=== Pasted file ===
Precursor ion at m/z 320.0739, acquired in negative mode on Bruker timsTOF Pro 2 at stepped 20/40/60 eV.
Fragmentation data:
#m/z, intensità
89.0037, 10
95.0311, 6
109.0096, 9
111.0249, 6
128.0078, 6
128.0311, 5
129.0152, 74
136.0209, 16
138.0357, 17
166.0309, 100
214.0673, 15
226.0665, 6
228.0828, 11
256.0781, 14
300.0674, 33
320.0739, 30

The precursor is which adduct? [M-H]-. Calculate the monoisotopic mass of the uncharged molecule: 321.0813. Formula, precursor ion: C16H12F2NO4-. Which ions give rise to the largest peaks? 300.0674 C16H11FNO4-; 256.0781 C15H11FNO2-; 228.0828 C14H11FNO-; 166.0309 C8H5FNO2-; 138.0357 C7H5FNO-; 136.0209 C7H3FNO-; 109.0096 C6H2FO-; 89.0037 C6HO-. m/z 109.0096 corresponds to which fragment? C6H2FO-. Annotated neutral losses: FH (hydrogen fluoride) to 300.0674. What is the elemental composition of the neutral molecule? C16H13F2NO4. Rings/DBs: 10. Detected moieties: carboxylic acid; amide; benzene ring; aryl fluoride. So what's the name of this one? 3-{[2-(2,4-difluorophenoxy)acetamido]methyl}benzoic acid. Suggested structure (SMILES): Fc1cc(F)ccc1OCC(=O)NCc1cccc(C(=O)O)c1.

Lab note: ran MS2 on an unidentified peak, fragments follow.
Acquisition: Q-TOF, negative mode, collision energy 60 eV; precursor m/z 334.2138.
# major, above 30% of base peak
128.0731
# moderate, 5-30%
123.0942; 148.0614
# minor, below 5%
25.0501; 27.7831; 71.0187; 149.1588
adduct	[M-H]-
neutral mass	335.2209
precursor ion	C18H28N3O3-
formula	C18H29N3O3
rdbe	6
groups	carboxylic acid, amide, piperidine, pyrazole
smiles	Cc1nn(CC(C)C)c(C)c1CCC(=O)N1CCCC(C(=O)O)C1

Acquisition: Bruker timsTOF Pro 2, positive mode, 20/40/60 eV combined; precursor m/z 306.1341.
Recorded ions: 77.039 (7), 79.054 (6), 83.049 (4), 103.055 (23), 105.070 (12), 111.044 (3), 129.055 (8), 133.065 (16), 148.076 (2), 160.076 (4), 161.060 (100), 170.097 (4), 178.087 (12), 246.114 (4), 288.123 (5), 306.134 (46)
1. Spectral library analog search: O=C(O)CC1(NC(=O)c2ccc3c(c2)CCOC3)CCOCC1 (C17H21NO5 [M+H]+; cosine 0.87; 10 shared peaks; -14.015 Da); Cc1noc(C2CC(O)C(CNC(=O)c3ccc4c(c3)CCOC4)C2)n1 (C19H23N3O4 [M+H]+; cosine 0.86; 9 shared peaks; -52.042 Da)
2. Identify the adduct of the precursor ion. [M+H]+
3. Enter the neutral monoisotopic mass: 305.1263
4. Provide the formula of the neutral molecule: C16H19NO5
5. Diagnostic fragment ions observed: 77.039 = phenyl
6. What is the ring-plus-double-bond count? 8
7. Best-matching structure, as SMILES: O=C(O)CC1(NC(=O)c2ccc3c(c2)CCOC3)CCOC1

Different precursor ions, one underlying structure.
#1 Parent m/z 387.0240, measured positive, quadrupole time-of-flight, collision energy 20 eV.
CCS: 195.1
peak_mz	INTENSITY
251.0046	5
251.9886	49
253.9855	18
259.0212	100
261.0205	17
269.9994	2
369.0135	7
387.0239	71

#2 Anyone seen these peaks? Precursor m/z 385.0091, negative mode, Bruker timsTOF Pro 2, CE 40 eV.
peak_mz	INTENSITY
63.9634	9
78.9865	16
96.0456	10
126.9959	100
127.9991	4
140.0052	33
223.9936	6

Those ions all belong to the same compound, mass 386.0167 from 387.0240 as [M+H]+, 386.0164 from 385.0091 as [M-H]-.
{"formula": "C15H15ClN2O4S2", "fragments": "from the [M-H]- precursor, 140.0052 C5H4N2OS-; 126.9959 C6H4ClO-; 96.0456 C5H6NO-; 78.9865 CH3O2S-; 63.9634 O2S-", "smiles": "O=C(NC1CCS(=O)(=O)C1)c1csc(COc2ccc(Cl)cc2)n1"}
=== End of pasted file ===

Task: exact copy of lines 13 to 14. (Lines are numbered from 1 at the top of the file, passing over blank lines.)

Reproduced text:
166.0309, 100
214.0673, 15